Southern California brings to mind a sunny and warm climate, beautiful beaches and great waves for surfing. Mary Jean Anderson— president and owner of El Cajon, Calif.-based Anderson Plumbing, Heating & Air — is more comfortable bodyboarding than surfing, but her company has been riding a wave of success in the last few years, going from substantial debt to double-digit profits.
Anderson Plumbing, Heating & Air began in 1978 as Walter Anderson Plumbing. At the time, Mary Jean Anderson was a nurse, but in 1983 she joined her then-husband Walter Anderson in running the plumbing new construction company. By 1985, Mary Jean Anderson had convinced her husband to move into plumbing service.
“He really liked new construction, but I slowly got him to see that service and repair was the right direction to take the company,” she says.
The couple divorced in 2000 but continued to work together until 2004, when Walter Anderson decided to retire and Mary Jean Anderson bought out his interest in the $4 million company.
In early 2006, the company ventured into the heating and air-conditioning sector by buying up a local HVAC business. The intention was to grow the company by offering additional services to its customer base. But after the acquisition, Anderson Plumbing, Heating & Air began to have problems.
“We bought a company that was smoke and mirrors,” she says. “We couldn’t pay our bills and ended up being $500,000 in debt.”
She was taking profits from her plumbing company to shore up the HVAC business. Then the Great Recession hit, and business fell off. Around the same time, Anderson found out that her accountant had been convicted of a felony for embezzlement at another company.
Frustrated and discouraged, Anderson was set to close the HVAC business and concentrate on her plumbing business. She realized her mistake in thinking that plumbing and HVAC were the same, that she could manage each business the same way. Many contractors who add services to their businesses don’t understand that each trade has its own challenges as far as workers, skills, equipment and billing.
“We were going to close it; we were really frustrated,” Anderson notes. “But then we focused on the positive, which was making it grow, and that’s when we found Nexstar.”
Andersonknew she needed help and joined Nexstar Network in 2006. With the help of her business coach, she was able to pay off the HVAC company’s debt in four years and now has double-digit profits.
“We turned the company around and the HVAC business is the most profitable between the two companies,” she adds.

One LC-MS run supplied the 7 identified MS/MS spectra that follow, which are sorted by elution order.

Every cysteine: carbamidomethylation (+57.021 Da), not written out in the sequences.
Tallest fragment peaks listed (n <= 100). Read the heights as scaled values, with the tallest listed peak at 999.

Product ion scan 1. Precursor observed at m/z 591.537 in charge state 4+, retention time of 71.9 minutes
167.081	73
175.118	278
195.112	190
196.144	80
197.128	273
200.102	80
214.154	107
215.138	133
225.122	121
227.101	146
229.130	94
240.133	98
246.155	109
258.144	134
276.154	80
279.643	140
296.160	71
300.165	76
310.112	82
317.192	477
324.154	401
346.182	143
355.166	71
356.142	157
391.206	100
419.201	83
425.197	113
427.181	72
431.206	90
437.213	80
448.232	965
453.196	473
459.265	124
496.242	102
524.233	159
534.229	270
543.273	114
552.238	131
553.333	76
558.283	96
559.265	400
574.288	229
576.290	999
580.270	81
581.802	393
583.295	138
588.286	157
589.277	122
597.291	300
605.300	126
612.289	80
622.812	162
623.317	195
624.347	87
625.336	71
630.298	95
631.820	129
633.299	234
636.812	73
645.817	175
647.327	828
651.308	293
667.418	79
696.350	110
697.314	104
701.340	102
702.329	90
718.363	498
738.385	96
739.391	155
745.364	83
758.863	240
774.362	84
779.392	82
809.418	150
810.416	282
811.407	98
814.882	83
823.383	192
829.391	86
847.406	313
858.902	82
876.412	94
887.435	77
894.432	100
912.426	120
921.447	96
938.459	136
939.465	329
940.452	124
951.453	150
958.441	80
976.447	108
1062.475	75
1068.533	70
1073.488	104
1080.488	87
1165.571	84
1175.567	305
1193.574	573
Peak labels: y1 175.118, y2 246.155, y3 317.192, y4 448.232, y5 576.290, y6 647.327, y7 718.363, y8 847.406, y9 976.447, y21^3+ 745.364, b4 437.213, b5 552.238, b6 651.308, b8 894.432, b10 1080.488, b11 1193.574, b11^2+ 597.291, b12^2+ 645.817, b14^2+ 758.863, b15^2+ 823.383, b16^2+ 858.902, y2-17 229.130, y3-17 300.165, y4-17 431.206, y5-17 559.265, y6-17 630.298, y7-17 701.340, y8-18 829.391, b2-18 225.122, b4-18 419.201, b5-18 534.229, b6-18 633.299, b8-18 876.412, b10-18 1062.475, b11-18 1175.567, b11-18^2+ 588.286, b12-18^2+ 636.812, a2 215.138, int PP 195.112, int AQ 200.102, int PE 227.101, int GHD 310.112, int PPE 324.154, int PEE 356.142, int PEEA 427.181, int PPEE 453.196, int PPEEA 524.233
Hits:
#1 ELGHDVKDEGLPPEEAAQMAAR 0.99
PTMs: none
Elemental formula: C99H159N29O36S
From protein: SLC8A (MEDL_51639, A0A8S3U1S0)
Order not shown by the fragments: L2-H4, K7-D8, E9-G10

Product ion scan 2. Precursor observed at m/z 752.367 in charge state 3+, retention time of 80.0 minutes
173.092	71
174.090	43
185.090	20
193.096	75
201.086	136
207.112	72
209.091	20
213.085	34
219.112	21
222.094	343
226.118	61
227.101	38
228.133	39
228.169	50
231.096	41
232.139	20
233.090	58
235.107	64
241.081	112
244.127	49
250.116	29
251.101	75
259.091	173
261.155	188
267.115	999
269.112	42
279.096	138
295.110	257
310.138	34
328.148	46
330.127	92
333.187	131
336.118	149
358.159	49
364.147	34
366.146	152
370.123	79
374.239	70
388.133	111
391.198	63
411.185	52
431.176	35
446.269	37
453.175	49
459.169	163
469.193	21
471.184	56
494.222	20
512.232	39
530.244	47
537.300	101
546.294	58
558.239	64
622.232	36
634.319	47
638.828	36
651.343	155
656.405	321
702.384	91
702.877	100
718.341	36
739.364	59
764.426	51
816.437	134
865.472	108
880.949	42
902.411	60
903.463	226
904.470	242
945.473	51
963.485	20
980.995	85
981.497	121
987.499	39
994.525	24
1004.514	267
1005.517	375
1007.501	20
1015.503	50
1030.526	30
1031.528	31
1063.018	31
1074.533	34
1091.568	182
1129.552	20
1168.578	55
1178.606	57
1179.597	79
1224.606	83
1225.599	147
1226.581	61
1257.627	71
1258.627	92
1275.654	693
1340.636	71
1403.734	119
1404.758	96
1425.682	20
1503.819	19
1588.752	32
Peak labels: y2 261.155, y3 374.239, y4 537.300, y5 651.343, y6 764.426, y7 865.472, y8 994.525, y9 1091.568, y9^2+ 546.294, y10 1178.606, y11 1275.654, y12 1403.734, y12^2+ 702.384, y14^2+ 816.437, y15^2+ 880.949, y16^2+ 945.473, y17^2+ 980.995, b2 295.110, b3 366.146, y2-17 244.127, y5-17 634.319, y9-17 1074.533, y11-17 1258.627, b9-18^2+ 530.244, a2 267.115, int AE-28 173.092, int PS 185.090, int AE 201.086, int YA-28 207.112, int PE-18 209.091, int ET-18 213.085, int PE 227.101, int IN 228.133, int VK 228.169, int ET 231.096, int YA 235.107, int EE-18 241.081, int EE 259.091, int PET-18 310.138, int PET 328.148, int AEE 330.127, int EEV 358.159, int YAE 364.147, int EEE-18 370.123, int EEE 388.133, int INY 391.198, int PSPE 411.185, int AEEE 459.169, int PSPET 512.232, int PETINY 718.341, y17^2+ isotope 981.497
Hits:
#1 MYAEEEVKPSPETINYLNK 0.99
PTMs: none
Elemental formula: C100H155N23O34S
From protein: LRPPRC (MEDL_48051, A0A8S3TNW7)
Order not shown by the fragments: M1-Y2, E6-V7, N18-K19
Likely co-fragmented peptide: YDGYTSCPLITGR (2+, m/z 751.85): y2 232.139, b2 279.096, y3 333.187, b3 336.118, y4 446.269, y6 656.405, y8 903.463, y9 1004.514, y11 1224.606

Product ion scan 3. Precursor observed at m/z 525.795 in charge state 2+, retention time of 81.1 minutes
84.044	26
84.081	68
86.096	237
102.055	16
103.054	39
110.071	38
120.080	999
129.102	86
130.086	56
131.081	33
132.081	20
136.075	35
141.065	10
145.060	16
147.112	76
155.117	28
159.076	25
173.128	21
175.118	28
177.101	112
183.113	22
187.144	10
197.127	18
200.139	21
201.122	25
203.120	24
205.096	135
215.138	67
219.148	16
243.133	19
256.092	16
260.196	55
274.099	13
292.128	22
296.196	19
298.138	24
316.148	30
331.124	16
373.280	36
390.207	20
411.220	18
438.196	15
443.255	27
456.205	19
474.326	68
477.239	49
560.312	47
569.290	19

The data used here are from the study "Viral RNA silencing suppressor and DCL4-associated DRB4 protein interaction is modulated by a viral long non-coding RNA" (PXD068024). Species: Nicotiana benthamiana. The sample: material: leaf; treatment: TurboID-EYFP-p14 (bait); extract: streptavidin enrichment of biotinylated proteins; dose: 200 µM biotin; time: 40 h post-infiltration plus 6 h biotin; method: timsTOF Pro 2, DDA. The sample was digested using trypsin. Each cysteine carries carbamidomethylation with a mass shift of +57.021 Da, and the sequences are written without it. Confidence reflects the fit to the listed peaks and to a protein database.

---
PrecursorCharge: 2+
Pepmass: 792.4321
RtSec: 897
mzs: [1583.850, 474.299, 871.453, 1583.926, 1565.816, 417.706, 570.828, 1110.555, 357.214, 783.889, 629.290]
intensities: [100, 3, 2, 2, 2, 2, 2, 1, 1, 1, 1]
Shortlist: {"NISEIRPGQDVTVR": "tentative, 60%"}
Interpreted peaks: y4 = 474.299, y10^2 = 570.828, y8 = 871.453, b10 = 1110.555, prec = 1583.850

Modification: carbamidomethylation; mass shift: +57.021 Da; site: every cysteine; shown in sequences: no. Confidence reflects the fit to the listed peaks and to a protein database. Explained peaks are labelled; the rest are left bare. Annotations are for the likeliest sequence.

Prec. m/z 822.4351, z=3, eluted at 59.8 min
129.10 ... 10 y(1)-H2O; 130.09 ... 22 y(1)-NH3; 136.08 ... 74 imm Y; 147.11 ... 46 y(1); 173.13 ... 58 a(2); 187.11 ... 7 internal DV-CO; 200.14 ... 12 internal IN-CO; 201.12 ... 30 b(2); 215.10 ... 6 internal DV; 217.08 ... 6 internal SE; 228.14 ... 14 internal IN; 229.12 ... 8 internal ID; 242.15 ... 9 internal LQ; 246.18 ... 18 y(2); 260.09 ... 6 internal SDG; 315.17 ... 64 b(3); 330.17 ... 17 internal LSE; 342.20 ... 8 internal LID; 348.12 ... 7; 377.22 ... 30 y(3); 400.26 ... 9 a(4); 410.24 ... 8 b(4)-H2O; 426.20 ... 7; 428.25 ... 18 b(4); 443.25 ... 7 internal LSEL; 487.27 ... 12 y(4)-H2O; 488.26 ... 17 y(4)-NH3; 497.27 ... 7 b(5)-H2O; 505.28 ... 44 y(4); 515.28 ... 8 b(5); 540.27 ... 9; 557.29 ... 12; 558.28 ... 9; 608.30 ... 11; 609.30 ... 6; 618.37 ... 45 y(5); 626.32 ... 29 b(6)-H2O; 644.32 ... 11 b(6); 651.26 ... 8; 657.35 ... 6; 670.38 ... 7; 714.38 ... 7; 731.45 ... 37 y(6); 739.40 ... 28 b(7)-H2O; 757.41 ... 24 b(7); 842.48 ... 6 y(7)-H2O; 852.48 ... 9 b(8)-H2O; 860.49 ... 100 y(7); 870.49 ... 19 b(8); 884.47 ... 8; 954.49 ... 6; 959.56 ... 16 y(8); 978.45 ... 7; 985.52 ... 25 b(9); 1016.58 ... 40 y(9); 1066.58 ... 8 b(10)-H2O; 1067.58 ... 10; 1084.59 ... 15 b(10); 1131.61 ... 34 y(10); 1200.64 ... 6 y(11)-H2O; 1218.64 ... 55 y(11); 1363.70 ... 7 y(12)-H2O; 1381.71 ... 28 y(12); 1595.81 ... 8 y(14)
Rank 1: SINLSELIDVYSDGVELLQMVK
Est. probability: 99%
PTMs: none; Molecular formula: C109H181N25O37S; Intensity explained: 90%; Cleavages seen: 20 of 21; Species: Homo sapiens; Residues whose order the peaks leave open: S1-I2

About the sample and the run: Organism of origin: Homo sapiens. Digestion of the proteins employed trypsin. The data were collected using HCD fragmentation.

Nexstar provided Anderson with the business and sales tools to right her ship and navigate it in the right direction to become productive and profitable. Debbie Williams, a 17-year Anderson Plumbing veteran and the company’s general manager since 2009, recently attended Nexstar’s first General Manager Training Program.
“The training helped me build a better relationship with my managers,” she says. “We now meet on a weekly basis. And every morning I do a mandatory ‘huddle’ for about 10 to 15 minutes with all the staff. We talk about what other departments are doing and what our goals are so we can help each other. If one department is slow but another is busy and needs apprentices, we switch things around.
“I love working for Mary Jean and I try to follow her integrity and her values with our employees. She truly believes that her success comes from her employees’ success.”
With her business profitable and growing, Anderson treats her employees with respect and pays them well. “Plumbers work very hard and deserve to be paid for it,” she states. “They put their hands in places doctors would never touch!”
All in the family
While marketed as one company, Anderson’s HVAC business is separate from the plumbing business. Anderson owns the plumbing company, while she and husband Bryan Romingerown the heating-and-air business. Rominger also is the HVAC sales and service manager.
Anderson’s children — Kyle Anderson and Kelly Anderson— also work in the family business. A licensed contractor, Kyle Anderson is now the company’s plumbing service manager. He started his plumbing career at Anderson when he was 18, working on new construction while going to school. He worked in the company’s copper repipe division while an apprentice, and frequently rode around with Sixto Salcido, Anderson Plumbing’s technical training safety compliance officer.
Kyle Anderson left the family business to work in new construction for about five years. He even tried out for the U.S. Border Patrol before returning to Anderson Plumbing, Heating & Air.
“I wanted to give plumbing service another try,” he explains. He worked in several departments before becoming assistant manager of the plumbing service department, taking over the department when the manager left the company.
He has attended many Nexstar training sessions, such as how to coach plumbing techs on the various processes and systems. “It’s a constant learning experience,” he says.